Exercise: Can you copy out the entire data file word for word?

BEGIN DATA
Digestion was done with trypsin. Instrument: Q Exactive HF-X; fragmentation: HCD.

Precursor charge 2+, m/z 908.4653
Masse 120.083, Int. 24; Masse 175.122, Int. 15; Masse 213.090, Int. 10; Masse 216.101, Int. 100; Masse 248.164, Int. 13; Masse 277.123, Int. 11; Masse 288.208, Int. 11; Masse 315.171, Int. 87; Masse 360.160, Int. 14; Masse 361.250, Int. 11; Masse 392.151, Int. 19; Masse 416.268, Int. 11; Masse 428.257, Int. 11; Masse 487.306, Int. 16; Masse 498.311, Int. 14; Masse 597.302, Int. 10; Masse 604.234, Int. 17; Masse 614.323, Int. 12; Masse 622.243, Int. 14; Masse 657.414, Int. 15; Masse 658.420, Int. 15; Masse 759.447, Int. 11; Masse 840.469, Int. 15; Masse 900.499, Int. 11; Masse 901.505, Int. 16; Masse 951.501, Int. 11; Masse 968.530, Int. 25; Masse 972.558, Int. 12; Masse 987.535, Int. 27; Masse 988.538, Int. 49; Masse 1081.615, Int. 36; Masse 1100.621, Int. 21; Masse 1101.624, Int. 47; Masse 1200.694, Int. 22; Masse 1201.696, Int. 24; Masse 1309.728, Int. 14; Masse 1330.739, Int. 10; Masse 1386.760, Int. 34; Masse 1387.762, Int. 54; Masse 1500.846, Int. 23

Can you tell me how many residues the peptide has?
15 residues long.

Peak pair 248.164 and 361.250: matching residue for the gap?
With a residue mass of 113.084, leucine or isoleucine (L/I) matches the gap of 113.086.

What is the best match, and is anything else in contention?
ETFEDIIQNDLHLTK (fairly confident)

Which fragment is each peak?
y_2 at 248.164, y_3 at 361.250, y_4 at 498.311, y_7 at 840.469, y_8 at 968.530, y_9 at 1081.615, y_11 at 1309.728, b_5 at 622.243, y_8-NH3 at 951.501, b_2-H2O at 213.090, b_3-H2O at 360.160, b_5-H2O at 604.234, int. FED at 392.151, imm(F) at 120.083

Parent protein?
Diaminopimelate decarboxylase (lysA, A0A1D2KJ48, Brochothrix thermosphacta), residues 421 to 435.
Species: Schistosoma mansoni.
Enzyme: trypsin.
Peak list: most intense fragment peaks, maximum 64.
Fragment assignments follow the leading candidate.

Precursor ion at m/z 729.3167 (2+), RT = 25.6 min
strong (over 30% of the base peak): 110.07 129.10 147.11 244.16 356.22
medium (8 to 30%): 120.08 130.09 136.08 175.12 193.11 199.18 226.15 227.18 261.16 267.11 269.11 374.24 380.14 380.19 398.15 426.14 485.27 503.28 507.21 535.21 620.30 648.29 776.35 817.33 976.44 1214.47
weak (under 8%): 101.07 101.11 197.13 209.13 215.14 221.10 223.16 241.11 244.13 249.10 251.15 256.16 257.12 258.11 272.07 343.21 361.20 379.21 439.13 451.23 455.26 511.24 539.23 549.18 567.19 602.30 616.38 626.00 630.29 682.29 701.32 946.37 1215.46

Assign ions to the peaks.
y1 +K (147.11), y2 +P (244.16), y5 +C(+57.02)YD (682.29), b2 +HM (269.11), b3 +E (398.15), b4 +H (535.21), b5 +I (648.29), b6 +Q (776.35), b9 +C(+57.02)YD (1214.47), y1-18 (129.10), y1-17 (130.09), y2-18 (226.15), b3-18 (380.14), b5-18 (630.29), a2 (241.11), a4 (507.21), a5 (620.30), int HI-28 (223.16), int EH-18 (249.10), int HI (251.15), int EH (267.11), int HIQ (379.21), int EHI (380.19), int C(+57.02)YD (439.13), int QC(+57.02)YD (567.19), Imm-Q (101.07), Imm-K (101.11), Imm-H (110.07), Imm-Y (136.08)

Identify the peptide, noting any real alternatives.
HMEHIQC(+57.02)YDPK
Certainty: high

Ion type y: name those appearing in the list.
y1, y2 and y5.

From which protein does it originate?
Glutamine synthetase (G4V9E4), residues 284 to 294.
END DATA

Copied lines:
Digestion was done with trypsin. Instrument: Q Exactive HF-X; fragmentation: HCD.

Precursor charge 2+, m/z 908.4653
Masse 120.083, Int. 24; Masse 175.122, Int. 15; Masse 213.090, Int. 10; Masse 216.101, Int. 100; Masse 248.164, Int. 13; Masse 277.123, Int. 11; Masse 288.208, Int. 11; Masse 315.171, Int. 87; Masse 360.160, Int. 14; Masse 361.250, Int. 11; Masse 392.151, Int. 19; Masse 416.268, Int. 11; Masse 428.257, Int. 11; Masse 487.306, Int. 16; Masse 498.311, Int. 14; Masse 597.302, Int. 10; Masse 604.234, Int. 17; Masse 614.323, Int. 12; Masse 622.243, Int. 14; Masse 657.414, Int. 15; Masse 658.420, Int. 15; Masse 759.447, Int. 11; Masse 840.469, Int. 15; Masse 900.499, Int. 11; Masse 901.505, Int. 16; Masse 951.501, Int. 11; Masse 968.530, Int. 25; Masse 972.558, Int. 12; Masse 987.535, Int. 27; Masse 988.538, Int. 49; Masse 1081.615, Int. 36; Masse 1100.621, Int. 21; Masse 1101.624, Int. 47; Masse 1200.694, Int. 22; Masse 1201.696, Int. 24; Masse 1309.728, Int. 14; Masse 1330.739, Int. 10; Masse 1386.760, Int. 34; Masse 1387.762, Int. 54; Masse 1500.846, Int. 23

Can you tell me how many residues the peptide has?
15 residues long.

Peak pair 248.164 and 361.250: matching residue for the gap?
With a residue mass of 113.084, leucine or isoleucine (L/I) matches the gap of 113.086.

What is the best match, and is anything else in contention?
ETFEDIIQNDLHLTK (fairly confident)

Which fragment is each peak?
y_2 at 248.164, y_3 at 361.250, y_4 at 498.311, y_7 at 840.469, y_8 at 968.530, y_9 at 1081.615, y_11 at 1309.728, b_5 at 622.243, y_8-NH3 at 951.501, b_2-H2O at 213.090, b_3-H2O at 360.160, b_5-H2O at 604.234, int. FED at 392.151, imm(F) at 120.083

Parent protein?
Diaminopimelate decarboxylase (lysA, A0A1D2KJ48, Brochothrix thermosphacta), residues 421 to 435.
Species: Schistosoma mansoni.
Enzyme: trypsin.
Peak list: most intense fragment peaks, maximum 64.
Fragment assignments follow the leading candidate.

Precursor ion at m/z 729.3167 (2+), RT = 25.6 min
strong (over 30% of the base peak): 110.07 129.10 147.11 244.16 356.22
medium (8 to 30%): 120.08 130.09 136.08 175.12 193.11 199.18 226.15 227.18 261.16 267.11 269.11 374.24 380.14 380.19 398.15 426.14 485.27 503.28 507.21 535.21 620.30 648.29 776.35 817.33 976.44 1214.47
weak (under 8%): 101.07 101.11 197.13 209.13 215.14 221.10 223.16 241.11 244.13 249.10 251.15 256.16 257.12 258.11 272.07 343.21 361.20 379.21 439.13 451.23 455.26 511.24 539.23 549.18 567.19 602.30 616.38 626.00 630.29 682.29 701.32 946.37 1215.46

Assign ions to the peaks.
y1 +K (147.11), y2 +P (244.16), y5 +C(+57.02)YD (682.29), b2 +HM (269.11), b3 +E (398.15), b4 +H (535.21), b5 +I (648.29), b6 +Q (776.35), b9 +C(+57.02)YD (1214.47), y1-18 (129.10), y1-17 (130.09), y2-18 (226.15), b3-18 (380.14), b5-18 (630.29), a2 (241.11), a4 (507.21), a5 (620.30), int HI-28 (223.16), int EH-18 (249.10), int HI (251.15), int EH (267.11), int HIQ (379.21), int EHI (380.19), int C(+57.02)YD (439.13), int QC(+57.02)YD (567.19), Imm-Q (101.07), Imm-K (101.11), Imm-H (110.07), Imm-Y (136.08)

Identify the peptide, noting any real alternatives.
HMEHIQC(+57.02)YDPK
Certainty: high

Ion type y: name those appearing in the list.
y1, y2 and y5.

From which protein does it originate?
Glutamine synthetase (G4V9E4), residues 284 to 294.